I usually write in Swedish, but this might interest some english speaking speakers so I make an exceptional exception.
Recently I watched some tutorials on mixing and mastering using the DAW software Logic Pro X (and the Ozone plug-in for mastering, but I’ll save that for another blog post). Even though I’ve used Logic since version 8, it turns out I haven’t used the compressor very good. In this post I explain what I learned from various tutorials about the built in Logic Pro X compressor.
- Platinum – Logics own (default) compressor
- Studio VCA – Resembles SSL G Bus
- Studio FET – Resembles UA (UREI) 1176SE (silver front)
- Vintage VCA – Resembles dbx 160
- Vintage FET – Resembles UA 1176NE (black front)
- Vintage Opto – Resembles Teletronix LA-2A
In the compressor effect there are lots of presets to start from. But a preset is only to get you in the neighborhood. You should at least adjust the Compressor Threshold to fit your track after selecting a preset.
So where do the compressor go in the track? Well, at least put one in the beginning, before or after the first EQ. Then effects (reverb, delay etc). That is the basic setup, then you can tweak it in a million ways, but make sure to get the basics to sound good first.
Get that studio sound
To make the mix sound familiar to ”real” records, try to mimic the settings from the compressors in the list above:
SSL G Bus (Studio VCA)
This is a classic compressor from the 1970:s. SSL claims the G series has been used on more platinum records than all other compressors, combined. Some studio engineers used to call it the ”Good button”. It just makes everything sound good. Removes disturbing transients and makes the instruments clearer and crispier. Can be used for everything from organs, vocals to percussion and master bus. As you can see it has three settings for ratio, 2:1, 4:1 and 10:1. To mimic the SSL G Bus, set the Studio VCA to either ratio:
- 2:1 – Mild compression
- 4:1 – Intense
- 10:1 – Limiter (brick wall)
But don’t set it to something in between, or else you will loose the G sound.
1176SE (Studio FET)
This one is from 1968 and is perfect for rock, distorted instruments, percussion and intense vocals. For vocals, set it to ratio 4:1 and high attack/release and for percussion set it to higher ratio and low attack (adjust release to get the right ”ring” after the beat). Remember to set the ratio to either 4:1, 8:1, 12:1 or 20:1. If you set it to something in between you won’t get the 1176 sound.
dbx 160 (Vintage VCA)
1176LN (Vintage FET)
Similar to 1176SE but somewhat different sound. Try it with base, electric piano, keyboard or drums. Maybe even vocals (compare with 1176SE). Note, the FET presets in the Logic Pro X compressor use this one.
Teletronix LA-2A (Vintage Opto)
This is one of the first compressors ever made, from the early 1960:s. It is slower than the others and thus not good for percussive material. But it sounds fantastic for other tracks like base, keyboards, pads, vocals in the background etc. Set the ratio between 2:1 and 4:1.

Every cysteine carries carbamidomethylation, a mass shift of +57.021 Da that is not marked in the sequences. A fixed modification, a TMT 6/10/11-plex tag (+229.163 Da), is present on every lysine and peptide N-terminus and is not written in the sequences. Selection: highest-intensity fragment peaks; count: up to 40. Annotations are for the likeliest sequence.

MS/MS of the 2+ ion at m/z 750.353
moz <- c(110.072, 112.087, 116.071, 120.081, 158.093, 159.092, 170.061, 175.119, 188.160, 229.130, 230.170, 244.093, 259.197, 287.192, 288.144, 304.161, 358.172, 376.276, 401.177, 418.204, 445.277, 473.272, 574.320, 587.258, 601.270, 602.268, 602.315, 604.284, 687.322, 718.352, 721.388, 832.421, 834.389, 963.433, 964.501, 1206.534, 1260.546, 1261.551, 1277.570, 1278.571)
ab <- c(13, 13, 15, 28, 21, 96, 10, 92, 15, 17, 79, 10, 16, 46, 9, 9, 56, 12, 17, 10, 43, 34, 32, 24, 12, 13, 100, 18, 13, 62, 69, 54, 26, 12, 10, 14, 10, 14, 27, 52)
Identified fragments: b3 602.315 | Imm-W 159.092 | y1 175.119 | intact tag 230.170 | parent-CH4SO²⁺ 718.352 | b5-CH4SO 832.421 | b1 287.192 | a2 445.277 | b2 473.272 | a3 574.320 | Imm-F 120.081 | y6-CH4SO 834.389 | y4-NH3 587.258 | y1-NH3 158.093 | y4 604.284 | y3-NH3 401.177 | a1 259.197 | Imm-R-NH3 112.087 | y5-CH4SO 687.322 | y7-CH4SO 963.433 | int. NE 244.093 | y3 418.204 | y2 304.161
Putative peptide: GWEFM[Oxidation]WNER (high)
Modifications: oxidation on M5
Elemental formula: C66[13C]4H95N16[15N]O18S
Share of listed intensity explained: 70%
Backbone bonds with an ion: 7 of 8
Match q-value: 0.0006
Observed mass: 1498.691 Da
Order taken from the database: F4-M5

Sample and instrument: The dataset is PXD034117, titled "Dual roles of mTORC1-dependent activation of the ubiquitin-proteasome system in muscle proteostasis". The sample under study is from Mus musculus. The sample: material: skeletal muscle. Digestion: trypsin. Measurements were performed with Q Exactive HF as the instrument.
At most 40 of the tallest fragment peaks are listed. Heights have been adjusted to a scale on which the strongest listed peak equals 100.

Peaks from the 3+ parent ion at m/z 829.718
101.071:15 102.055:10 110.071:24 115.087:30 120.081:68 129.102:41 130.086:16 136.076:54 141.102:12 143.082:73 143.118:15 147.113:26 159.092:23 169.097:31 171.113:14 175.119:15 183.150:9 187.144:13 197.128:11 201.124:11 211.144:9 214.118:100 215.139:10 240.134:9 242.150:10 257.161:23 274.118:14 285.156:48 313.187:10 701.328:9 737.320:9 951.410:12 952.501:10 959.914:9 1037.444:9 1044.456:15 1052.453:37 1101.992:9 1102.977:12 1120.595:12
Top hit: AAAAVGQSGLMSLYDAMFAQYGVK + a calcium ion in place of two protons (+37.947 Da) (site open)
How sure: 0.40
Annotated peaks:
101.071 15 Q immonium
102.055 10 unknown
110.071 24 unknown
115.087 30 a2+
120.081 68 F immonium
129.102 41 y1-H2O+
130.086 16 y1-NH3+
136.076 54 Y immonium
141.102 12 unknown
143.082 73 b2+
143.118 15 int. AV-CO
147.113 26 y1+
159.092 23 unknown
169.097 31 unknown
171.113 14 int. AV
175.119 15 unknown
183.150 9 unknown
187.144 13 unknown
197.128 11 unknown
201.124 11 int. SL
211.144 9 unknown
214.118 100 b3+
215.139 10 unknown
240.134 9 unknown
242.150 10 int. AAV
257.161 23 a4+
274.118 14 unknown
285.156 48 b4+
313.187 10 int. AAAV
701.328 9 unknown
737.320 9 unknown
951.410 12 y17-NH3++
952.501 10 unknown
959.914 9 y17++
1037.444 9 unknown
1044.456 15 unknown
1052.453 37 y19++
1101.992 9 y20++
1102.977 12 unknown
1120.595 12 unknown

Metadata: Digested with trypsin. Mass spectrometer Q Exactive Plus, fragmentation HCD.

Using the ratios from the pictures above you can mimic the sound of all these compressors using only the built in compressor in Logic Pro X, and it sounds great.
How to tweak settings
A work-flow to adjust the settings is to first select a circuit type and a ratio, then over-compress (pull the Compressor Threshold down really far, so the compressor destroys the sound). Then adjust Attack (how fast the compressor should begin to work when a high energy ”peak” arrives) and Release (how long it should continue to work after a peak). Turning up the Attack introduces a delay (in ms) before it begins and turning it down shortens the delay. The Release works similarly, but as the delay at the end of an energy peak. The last step is to slowly drag the Compressor Threshold up again and fine-tune it until you find the ultimate position. Also adjust the output Gain to get the volume right (doesn’t affect compression). You probably don’t need to touch the knee. As you can see from the pictures the ”real” compressors didn’t even have a knob for that.
In the first picture top right there is a Side Chain setting. From there you can make the compressor take its input from a Bus (instead of the current track).
You could for instance send the kick drum audio to Bus 1 (and turn off output for the Aux track created for Bus 1, change it from ”Stereo Out” to ”No Output”). Then at the track with the compressor (maybe a base, keyboard, distorted guitar or pad) set Side Chain to Bus 1. Now the track with the compressor on it will ”pump” in rhythm to the kick drum. The volume for the compressor track will go down when the kick hits and restore itself afterwards. Adjust the speed of the ducking with Attack/Release and adjust the amplitude of the volume cut with the ratio (and threshold).
Side-chaining can also be used if you have a voice-over track and some background music, and want to lower the volume of the background music when the voice speaks (ducking). To achieve this effect, send the voice track to a Bus (and set its output to No Output) and on the background music track, insert a compressor and set Side Chain on it to the Bus number. Now adjust the Ratio, Attack, Release and Threshold until you get that ducking going.
To really hear what you are doing with the compressor (and EQ etc) you should get a couple of studio headphones. I use the Audio Technica ATH M50. They are affordable but still sound great. If you live in Sweden you can find them on the low-price store net-on-net (otherwise, check out Thomann).
As a bonus, here is me showing how to do side-chaining on guitars using kick drum as compressor input:
* I can really recommend the Mixing and Automation tutorial. It helped me a lot.